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A lot of the articles we read about the employee experience (EX) are, to be honest, rather fluffy.

What I mean by this is that they talk in generalized terms about “how the world has changed” and “what employees want now”.

We think these articles are a bit misleading and not particularly useful, so here’s our non-fluff guide to EX and how you can use it as a concept to shape your thinking around talent management.

What is the employee experience?

The employee experience describes every interaction someone has with an organization. It begins before they’ve even formally joined and never really ends because, even after someone leaves, they’ll still remember and talk about their experience.

Like with customer experience teams, those responsible for managing the employee experience break it down into different stages so it’s easier to optimize. These stages are what’s referred to as the employee lifecycle.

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The employee lifecycle

Opinions differ, but the employee lifecycle, or employee journey as some call it, is normally split into 6 stages:

Naturally, there’s a lot of overlap between each stage, but separating them out like this allows HR/People Ops and those tasked with employee experience management to focus on particular areas of improvement.

Some organizations even hire a Chief Employee Experience Officer to lead and coordinate all these efforts.

Further resources to help: How To Run An Employee Journey Mapping Project To Improve The Employee Experience

Designing the employee experience

Your brand as the anchor 

As everyone is a potential employee, every interaction someone has with your organization will influence their experience of you as a potential or current employer. For example, this could be how your customer success team handles a complaint or a conversation with a friend at a dinner party.

Therefore, the fundamental aspect of designing the employee experience is your brand—or how you’re perceived as an organization and employer. Do you deliver on your promises? Do you offer a great compensation package and invest in your peoples' growth and development? Are you working on interesting and challenging projects? Do you champion a wider cause beyond making profits?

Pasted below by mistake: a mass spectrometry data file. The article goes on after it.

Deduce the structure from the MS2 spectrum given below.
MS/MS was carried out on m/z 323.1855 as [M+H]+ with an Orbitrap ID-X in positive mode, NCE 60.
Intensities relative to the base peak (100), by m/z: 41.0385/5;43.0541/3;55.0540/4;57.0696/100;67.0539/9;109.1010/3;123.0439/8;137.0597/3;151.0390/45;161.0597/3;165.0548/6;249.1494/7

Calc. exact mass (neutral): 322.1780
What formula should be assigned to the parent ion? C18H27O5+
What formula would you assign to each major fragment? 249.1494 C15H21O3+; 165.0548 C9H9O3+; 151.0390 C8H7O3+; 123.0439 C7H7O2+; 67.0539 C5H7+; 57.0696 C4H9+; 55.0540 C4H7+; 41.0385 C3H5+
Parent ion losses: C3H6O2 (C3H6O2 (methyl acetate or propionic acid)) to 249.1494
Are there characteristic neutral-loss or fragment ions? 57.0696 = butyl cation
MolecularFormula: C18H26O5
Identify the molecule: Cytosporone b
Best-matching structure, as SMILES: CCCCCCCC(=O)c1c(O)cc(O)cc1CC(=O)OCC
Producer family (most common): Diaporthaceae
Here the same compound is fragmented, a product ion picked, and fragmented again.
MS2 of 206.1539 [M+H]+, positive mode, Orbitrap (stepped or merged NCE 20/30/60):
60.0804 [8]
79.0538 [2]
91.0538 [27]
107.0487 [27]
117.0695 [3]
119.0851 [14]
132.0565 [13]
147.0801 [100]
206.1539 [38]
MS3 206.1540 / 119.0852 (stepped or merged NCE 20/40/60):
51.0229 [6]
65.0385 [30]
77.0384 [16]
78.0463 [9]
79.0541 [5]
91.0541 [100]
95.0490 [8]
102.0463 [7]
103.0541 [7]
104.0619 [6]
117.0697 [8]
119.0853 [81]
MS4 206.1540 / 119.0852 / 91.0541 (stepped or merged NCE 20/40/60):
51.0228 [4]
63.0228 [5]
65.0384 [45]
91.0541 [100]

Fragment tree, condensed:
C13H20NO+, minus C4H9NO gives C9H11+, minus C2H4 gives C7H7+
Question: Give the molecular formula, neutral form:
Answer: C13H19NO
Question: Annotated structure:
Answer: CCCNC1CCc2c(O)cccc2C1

Your brand is your anchor for creating all the other elements that go into employee experience design, from your compensation philosophy to your onboarding experience.

Some further resources to help you: Employer Branding: Where To Start And How To Keep It Authentic

The employee experience as a product

Again, as with designing great customer experiences, designing great employee experiences is a never-ending process of hypothesizing, experimentation, and iterating.

This could be rolling out new employee benefits, making the switch to hybrid working or a 4-day week, or optimizing your performance management system.

One of the best ways we’ve come across to operationalize this is thinking of the employee experience as like a product and calibrating HR/People Ops like a product team.

This means ensuring that all initiatives regarding the employee experience are aligned with, and help contribute to, the organization’s mission and objectives. For example, “We’re losing top talent to competitors and this is hurting our ability to innovate, what can we do to stop this?”.

It also means that HR/People Ops teams are responsible for working with others to create tools, processes, and operating procedures that need little-to-no HR/People Ops management upon completion (managers are responsible for carrying out performance reviews, for example).

This is so HR/People Ops has the capacity to keep experimenting and creating new products and initiatives that improve the employee experience and help achieve business goals.

Some further reading here:

Join the conversation

Hopefully the above has helped clarify your thinking around EX and EX design. We deliberately didn’t delve into crucial aspects such as HR metrics and methods of collecting employee feedback as these are best left to their own dedicated articles.

We’re always looking for new and interesting angles on this topic, so leave something in the comments or join the conversation in the People Managing People Community, a supportive community of HR and business leaders passionate about building organizations of the future.

Some further resources:
By Finn Bartram

Finn is an editor at People Managing People. He's passionate about growing organizations where people are empowered to continuously improve and genuinely enjoy coming to work. If not at his desk, you can find him playing sports or enjoying the great outdoors.